The manor of Hedingham was awarded to Aubrey de Vere I by King William the Conqueror by 1086. The castle was constructed by the de Veres in the late 11th to early 12th century and the keep in the 1130s and 1140s. To accommodate the existing castle, a large ditch was cut through a natural spur westward into the Colne Valley in order to form a ringwork and inner bailey; an outer bailey extended south further into the valley and what is now the modern village of Castle Hedingham. The stone keep survives in a very good state of preservation and is open to the public.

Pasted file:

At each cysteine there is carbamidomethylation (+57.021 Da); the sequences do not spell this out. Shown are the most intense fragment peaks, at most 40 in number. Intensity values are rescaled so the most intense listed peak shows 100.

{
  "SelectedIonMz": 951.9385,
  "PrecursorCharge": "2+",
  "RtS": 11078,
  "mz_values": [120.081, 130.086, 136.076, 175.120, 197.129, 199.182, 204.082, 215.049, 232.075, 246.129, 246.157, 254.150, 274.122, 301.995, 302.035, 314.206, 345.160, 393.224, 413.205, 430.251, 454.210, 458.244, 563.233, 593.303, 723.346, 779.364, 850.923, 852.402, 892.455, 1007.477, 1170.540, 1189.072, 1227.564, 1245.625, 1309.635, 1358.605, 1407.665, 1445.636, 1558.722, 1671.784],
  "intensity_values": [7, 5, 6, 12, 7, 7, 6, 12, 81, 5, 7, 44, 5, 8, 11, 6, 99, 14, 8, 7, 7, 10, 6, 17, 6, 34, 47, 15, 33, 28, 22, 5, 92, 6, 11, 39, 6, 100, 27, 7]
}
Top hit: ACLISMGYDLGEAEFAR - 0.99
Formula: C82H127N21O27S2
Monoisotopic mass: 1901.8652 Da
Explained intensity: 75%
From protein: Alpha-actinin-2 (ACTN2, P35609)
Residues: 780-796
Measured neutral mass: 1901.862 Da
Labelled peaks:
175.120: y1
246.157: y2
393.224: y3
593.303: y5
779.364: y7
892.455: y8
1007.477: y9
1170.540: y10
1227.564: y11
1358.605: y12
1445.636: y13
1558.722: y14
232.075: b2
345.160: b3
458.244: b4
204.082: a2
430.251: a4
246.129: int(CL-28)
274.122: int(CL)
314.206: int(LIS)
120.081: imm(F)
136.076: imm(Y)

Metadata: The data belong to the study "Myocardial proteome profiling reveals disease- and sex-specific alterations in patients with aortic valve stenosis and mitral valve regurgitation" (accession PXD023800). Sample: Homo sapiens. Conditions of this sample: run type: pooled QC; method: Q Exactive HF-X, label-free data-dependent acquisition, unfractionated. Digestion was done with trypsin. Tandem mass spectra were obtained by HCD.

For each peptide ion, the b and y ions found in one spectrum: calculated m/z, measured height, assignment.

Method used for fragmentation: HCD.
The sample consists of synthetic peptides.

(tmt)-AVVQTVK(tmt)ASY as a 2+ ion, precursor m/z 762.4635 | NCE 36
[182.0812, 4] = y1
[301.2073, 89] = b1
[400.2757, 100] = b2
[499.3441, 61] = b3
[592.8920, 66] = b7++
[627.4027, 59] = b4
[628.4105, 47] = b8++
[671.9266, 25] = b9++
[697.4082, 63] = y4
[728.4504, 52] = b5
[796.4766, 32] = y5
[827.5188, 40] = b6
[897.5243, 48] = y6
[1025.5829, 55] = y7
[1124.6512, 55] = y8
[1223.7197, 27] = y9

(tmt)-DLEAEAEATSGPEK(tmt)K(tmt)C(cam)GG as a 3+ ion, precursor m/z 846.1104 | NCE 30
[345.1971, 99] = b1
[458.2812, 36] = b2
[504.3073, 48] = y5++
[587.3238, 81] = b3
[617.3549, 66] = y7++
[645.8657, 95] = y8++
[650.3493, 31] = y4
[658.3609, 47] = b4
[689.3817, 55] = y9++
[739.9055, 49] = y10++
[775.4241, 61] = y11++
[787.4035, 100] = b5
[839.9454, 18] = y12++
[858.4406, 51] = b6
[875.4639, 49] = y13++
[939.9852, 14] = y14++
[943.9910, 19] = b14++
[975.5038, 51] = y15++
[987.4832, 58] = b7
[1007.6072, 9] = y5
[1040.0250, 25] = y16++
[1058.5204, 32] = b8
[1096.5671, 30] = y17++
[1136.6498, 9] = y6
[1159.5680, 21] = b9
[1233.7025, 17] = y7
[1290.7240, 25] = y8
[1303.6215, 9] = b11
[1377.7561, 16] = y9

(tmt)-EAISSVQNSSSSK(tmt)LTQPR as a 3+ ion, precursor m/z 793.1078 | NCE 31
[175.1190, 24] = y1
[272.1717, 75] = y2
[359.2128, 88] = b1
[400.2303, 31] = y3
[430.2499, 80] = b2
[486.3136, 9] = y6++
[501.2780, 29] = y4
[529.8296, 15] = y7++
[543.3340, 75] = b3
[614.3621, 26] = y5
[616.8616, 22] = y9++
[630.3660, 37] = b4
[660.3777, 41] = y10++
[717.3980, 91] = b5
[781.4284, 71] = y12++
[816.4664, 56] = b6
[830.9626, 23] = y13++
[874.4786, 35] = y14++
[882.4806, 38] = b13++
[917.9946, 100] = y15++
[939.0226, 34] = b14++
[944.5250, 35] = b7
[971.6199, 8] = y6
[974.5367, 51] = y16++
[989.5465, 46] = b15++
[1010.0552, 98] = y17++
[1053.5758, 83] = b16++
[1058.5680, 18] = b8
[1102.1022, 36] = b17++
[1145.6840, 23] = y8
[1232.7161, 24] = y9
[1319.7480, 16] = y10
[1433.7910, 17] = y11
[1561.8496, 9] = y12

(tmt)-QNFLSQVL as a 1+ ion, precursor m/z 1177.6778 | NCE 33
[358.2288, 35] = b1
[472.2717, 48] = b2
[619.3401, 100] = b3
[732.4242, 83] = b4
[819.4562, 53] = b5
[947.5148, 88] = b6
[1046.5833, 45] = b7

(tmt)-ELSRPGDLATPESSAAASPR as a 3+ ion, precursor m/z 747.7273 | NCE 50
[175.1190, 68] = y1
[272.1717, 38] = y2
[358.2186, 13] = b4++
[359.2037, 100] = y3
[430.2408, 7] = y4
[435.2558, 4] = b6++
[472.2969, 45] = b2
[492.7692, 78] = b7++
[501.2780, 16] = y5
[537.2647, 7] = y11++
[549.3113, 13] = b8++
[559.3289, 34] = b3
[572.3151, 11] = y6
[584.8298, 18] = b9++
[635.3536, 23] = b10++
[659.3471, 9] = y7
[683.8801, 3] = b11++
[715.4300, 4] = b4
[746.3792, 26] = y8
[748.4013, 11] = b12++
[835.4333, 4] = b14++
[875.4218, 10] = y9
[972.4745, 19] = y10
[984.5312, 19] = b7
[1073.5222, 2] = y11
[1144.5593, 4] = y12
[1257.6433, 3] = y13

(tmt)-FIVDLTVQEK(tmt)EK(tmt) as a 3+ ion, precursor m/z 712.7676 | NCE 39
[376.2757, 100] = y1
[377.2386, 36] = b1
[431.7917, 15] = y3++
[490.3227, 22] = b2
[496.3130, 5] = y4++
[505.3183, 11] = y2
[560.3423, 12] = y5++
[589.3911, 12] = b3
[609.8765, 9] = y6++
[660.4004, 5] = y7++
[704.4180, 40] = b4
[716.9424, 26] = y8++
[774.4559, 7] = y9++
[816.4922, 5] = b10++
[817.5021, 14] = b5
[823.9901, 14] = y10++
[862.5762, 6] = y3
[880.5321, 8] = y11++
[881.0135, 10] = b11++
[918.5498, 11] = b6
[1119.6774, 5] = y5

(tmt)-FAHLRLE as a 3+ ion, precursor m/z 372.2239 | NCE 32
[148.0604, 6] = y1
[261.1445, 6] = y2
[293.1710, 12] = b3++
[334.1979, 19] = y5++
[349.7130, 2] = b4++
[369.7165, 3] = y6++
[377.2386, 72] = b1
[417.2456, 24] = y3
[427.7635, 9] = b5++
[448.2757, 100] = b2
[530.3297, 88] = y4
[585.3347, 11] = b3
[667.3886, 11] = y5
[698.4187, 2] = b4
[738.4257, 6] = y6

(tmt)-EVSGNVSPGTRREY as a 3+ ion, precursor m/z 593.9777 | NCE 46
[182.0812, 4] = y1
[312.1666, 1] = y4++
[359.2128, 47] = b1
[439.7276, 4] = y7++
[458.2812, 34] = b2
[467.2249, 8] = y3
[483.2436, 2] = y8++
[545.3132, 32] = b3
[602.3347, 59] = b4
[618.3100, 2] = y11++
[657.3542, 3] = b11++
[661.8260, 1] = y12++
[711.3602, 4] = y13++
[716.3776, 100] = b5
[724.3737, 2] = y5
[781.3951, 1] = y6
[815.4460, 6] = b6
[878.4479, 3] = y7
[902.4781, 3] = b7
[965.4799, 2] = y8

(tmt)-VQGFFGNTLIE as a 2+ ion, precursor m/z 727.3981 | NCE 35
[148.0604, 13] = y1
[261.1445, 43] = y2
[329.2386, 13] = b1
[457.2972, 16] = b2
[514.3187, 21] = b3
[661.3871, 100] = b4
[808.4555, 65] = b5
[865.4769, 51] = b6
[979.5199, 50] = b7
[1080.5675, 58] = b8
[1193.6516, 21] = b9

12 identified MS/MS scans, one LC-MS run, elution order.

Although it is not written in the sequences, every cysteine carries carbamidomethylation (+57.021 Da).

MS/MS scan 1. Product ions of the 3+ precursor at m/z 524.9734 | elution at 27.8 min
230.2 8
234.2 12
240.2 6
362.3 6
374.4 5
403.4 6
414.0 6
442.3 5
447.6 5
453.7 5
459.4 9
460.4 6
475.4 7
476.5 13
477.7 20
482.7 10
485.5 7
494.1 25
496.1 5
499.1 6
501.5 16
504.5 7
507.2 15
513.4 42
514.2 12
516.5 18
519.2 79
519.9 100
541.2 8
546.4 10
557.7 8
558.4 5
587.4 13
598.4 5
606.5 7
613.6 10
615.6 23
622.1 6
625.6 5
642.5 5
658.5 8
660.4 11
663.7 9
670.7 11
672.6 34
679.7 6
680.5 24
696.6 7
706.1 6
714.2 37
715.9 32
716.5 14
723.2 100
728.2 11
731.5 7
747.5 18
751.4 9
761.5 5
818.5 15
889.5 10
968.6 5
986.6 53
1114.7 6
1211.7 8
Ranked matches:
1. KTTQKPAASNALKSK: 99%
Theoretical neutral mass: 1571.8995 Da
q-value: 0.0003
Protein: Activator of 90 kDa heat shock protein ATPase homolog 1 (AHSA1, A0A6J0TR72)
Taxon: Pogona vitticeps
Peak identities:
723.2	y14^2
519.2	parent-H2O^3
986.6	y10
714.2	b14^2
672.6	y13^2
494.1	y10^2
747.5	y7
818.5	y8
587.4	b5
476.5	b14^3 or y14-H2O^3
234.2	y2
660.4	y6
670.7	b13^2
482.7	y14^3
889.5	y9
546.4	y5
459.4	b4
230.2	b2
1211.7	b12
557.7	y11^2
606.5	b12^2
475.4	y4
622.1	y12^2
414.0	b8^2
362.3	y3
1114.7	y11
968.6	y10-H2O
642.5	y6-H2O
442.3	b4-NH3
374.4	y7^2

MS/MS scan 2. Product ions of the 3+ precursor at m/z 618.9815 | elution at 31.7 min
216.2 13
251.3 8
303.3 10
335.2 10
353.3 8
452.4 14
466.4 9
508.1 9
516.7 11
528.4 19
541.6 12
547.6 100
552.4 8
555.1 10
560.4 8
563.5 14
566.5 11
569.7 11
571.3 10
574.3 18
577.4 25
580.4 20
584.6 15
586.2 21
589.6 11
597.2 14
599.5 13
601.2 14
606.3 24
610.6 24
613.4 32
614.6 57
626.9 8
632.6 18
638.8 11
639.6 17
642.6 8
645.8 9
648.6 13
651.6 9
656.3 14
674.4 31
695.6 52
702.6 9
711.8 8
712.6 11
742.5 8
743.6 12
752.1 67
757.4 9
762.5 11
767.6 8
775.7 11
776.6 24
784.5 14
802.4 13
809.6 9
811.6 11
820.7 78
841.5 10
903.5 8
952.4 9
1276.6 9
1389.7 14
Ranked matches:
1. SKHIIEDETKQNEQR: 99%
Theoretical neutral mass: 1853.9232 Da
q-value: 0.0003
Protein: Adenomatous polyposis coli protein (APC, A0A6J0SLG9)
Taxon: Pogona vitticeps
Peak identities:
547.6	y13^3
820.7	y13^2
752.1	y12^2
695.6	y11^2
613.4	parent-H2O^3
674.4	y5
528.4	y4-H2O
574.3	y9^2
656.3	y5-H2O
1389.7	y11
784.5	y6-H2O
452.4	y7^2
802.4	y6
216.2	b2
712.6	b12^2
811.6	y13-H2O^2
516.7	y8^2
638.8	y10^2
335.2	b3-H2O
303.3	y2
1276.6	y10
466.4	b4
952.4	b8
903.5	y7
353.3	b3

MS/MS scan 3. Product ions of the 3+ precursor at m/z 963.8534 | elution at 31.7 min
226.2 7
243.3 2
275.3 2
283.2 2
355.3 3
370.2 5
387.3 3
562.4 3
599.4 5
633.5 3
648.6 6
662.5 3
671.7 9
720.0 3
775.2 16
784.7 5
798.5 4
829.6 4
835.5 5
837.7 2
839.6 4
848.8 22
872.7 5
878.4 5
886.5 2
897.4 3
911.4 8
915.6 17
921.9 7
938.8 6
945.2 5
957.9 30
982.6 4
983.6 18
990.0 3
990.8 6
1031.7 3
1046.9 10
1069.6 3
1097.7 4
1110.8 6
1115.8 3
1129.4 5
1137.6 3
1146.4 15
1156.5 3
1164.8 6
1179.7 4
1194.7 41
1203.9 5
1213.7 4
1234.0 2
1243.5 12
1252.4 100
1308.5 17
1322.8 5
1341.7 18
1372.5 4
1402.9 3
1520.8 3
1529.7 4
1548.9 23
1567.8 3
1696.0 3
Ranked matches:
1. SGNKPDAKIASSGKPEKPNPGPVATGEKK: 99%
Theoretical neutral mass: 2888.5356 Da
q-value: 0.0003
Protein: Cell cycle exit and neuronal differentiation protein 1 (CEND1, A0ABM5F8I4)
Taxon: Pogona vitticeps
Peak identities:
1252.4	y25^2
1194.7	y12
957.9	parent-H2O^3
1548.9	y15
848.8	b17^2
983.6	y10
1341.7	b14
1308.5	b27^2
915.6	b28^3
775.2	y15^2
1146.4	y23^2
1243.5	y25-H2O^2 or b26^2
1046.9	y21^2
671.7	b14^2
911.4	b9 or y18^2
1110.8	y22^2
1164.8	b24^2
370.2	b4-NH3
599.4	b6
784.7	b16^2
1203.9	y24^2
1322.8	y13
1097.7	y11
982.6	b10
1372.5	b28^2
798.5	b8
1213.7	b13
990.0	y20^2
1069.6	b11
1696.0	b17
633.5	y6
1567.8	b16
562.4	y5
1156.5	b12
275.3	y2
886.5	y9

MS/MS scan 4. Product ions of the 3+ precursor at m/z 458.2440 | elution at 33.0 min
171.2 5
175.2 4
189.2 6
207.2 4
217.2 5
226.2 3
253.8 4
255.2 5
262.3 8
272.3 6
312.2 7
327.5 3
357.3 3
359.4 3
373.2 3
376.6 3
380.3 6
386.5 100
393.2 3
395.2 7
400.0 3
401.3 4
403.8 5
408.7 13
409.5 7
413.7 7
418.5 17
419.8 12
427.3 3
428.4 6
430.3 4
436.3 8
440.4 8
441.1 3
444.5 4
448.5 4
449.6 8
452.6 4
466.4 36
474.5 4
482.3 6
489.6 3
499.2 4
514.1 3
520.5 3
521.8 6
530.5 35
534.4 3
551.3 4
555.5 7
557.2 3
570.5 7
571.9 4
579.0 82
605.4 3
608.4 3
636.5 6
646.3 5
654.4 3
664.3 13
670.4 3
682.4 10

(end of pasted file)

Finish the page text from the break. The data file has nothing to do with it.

The keep is nearly square: the east and west sides are 53 ft (16 m) long and the north-south sides about 58 ft (18 m). It stands more than 70 ft (21 m) tall; (the turrets rise an additional 15 to 25 ft (4.6 to 7.6 m) above the parapets)  and it commands the countryside around it from its elevated position atop the ringwork. The walls are about 11 ft (3.4 m) thick at the base and average 10 ft (3.0 m) at the top. They are constructed from flint rubble bound with lime mortar, but, very unusually for an Essex castle, are faced with ashlar stone transported from a quarry in Barnack, Northamptonshire.
Members of Mandy who have worked for Hedingham Castle